reply to this | link to this | view in thread ]

  15.  
    identicon
    Adam, Aug 18th, 2010 @ 7:08am

    The prediction from the '60s that I'd love to see is Frank Herbert's (of Dune fame) formation of a Bureau of Sabotage or BuSab. See: http://en.wikipedia.org/wiki/Bureau_of_Sabotage for a summary.

    This government body's purpose is to frustrate the workings of government in order to give sentients a chance to reflect upon changes and deal with them. Having saved sentiency from its government, BuSab was officially recognized as a necessary check on the power of government. It provides a natural (and lucrative) outlet for society's regular crop of troublemakers, who must be countered by society's regular crop of "do-gooders".

     

    reply to this | link to this | view in thread ]

  16.  
    identicon
    A. Coward, Aug 18th, 2010 @ 7:56am

    Why there are less...

    The reason there are less Science Fiction artifacts in real life (ie. flying cars) is regulations and lack of funding. There is already a Flying car (or a driving aircraft if you will) almost ready for mass production: http://www.terrafugia.com It was supposed to hit the streets and air this year, but FAA and National Highway regulations keeps holding them back.

    Same issue with many other things, we don't yet have wireless electricity (http://en.wikipedia.org/wiki/Wireless_energy_transfer)because of regulations and how difficult it is for the average inventor to get a patent, get testing permissions, and find funding for experiments on this kind of technology.

    Back in the Tesla, Graham Bell, and other inventors they would be allowed to test and try many different things, the US brought them from wherever they were to try their experiments here, helped them get funding, and made it somewhat pleasant for them to try new ideas. Nowadays is a PITA to try to implement any new idea.

    And that's why we have less and less Science fiction type technologies!

     

    reply to this | link to this | view in thread ]

  17.  
    identicon
    Anonymous Coward, Aug 18th, 2010 @ 7:59am

    Re: Sci-Fi is a terrible predictor

    Robert Heinlein predicted it. His version was less automated (ie, it involved people talking to librarians, who would then research the information, then send it to the person who requested it via series of pneumatic tubes) but the end result was the same. It was in one of his earlier novels.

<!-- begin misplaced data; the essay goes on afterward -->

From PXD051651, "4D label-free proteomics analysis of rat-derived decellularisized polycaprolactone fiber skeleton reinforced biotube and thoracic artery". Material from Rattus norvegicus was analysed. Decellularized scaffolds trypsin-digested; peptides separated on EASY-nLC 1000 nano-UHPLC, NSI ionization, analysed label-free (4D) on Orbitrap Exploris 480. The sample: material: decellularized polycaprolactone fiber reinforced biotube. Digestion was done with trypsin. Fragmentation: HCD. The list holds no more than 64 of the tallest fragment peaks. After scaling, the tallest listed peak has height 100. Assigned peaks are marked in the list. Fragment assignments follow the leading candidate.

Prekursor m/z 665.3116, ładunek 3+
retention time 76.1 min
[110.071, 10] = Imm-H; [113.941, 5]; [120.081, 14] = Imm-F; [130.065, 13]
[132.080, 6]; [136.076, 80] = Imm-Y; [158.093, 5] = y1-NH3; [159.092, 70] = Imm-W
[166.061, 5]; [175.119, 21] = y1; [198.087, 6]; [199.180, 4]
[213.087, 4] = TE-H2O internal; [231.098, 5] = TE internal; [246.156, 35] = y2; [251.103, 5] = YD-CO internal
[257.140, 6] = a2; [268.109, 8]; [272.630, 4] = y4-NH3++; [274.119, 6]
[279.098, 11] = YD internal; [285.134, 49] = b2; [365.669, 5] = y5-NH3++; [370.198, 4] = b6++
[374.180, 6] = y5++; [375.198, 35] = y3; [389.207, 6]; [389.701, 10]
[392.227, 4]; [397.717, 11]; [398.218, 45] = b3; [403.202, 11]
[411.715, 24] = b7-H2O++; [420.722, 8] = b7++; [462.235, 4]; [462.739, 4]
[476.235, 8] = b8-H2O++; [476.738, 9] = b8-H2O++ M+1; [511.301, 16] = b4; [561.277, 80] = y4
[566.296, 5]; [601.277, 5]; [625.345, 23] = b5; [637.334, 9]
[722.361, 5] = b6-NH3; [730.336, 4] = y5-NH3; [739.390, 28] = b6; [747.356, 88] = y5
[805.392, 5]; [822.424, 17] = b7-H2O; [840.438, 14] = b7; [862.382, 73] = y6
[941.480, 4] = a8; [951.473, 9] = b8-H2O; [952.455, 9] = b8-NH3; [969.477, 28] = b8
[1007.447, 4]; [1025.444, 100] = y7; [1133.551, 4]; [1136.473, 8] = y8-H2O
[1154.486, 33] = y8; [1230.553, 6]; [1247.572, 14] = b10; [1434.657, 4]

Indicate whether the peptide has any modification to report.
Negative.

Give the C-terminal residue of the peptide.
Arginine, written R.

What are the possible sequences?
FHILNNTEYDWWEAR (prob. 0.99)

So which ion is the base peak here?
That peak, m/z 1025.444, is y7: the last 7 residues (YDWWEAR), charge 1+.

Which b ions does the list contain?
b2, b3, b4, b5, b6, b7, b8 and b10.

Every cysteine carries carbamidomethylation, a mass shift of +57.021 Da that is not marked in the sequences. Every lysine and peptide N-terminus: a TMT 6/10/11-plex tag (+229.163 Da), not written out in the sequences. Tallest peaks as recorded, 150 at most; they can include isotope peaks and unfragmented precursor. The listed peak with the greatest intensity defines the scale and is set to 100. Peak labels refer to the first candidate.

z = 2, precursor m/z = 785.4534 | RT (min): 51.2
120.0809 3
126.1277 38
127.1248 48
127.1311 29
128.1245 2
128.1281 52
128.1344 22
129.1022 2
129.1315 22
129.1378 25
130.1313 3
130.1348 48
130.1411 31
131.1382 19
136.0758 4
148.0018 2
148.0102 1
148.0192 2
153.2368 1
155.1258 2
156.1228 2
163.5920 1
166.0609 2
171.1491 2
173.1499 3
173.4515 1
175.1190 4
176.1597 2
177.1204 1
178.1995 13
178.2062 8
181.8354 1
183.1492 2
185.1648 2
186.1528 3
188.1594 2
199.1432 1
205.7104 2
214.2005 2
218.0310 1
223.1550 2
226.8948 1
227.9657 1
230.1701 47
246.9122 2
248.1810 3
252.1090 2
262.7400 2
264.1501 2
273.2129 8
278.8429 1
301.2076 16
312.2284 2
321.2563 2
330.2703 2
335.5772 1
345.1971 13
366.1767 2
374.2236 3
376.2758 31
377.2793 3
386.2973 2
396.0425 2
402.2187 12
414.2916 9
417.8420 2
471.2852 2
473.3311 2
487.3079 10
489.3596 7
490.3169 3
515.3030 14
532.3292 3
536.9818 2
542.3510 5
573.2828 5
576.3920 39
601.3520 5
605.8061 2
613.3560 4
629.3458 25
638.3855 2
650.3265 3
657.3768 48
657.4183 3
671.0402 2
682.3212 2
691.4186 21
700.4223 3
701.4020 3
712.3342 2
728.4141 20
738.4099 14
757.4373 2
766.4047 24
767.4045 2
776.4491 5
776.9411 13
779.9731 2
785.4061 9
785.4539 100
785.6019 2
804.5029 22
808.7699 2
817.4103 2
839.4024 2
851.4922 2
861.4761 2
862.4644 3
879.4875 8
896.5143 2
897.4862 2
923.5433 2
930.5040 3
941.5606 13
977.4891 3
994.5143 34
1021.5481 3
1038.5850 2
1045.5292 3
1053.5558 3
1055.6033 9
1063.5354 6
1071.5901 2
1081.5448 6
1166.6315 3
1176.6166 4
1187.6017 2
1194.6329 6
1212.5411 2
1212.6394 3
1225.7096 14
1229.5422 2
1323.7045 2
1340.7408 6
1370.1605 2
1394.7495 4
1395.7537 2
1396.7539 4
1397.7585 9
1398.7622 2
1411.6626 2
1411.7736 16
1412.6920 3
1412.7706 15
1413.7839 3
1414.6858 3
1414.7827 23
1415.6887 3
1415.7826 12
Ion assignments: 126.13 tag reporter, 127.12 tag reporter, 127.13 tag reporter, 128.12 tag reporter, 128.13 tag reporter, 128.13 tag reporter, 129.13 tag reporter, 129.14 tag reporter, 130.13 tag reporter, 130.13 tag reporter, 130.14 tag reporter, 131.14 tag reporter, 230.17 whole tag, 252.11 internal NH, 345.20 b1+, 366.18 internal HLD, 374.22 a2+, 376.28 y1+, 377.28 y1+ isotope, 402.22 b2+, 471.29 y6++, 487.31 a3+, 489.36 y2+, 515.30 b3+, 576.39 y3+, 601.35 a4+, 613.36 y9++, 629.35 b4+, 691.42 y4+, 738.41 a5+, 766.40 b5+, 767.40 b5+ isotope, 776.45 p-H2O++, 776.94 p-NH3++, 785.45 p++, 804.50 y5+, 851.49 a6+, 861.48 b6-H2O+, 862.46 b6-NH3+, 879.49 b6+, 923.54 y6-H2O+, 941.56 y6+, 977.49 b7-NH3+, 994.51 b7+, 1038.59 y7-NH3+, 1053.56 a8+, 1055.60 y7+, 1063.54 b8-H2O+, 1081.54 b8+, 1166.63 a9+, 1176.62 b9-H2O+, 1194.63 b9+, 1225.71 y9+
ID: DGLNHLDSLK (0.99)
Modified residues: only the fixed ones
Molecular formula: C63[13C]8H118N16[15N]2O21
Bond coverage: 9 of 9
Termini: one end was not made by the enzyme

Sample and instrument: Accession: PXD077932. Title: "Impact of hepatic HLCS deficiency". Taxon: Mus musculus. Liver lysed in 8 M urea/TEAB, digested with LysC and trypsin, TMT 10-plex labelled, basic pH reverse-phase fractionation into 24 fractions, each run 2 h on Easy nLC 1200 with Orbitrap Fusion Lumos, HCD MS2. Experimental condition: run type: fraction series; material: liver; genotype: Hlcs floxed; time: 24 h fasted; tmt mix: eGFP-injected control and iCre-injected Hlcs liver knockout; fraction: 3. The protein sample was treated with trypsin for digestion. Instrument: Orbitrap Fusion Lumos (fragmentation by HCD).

There is also the version that Friday (the titular heroine) used.

    I want to say that there was a version in Methuselah's Children, as well.

     

    reply to this | link to this | view in thread ]

  18.  
    identicon
    Roy, Aug 18th, 2010 @ 11:18am

    Re: Sci-Fi is a terrible predictor

    Try Murray Leinster's 'A Logic Named Joe' from 1946

     

    reply to this | link to this | view in thread ]

  19.  
    identicon
    Lawrence D'Oliveiro, Aug 18th, 2010 @ 6:47pm

    Re: Sci-Fi is a terrible predictor

    It wasn’t fiction, but a guy named Vannevar Bush predicted a device he called the Memex back in 1946. The idea was to have all human knowledge at your fingertips.

    OK, this is getting beyond journalism, which is specifically what the article was asking about.

     

    reply to this | link to this | view in thread ]

  20.  
    identicon
    Anonymous Coward, Aug 18th, 2010 @ 8:27pm

    Which is the cause?

    Moving beyond journalism again, it may be worth considering how much yesterdays sci-fi stories inspired todays technologists. Some of the seamingly ridiculous ideas that appeared in sci-fi stories inspired someone to try to create the item described in the story.

     

    reply to this | link to this | view in thread ]

  21.  
    identicon
    Jose_X, Aug 19th, 2010 @ 4:15pm

    Promoting my progress

    Quick, let's grab for free some of these revolutionary thoughts and patent them or slight variations of them!

    That'll promote my progress for sure!

     

    reply to this | link to this | view in thread ]


Add Your Comment

Have a Techdirt Account? Sign in now. Want one? Register here
Get Techdirt’s Daily Email
Save me a cookie
  • Note: A CRLF will be replaced by a break tag (<br>), all other allowable HTML will remain intact
  • Allowed HTML Tags: <b> <i> <a> <em> <br> <strong> <blockquote> <hr> <tt>
Follow Techdirt
A word from our sponsors...
Essential Reading
Techdirt Reading List
Techdirt Insider Chat
A word from our sponsors...
Recent Stories
A word from our sponsors...

Close

Email This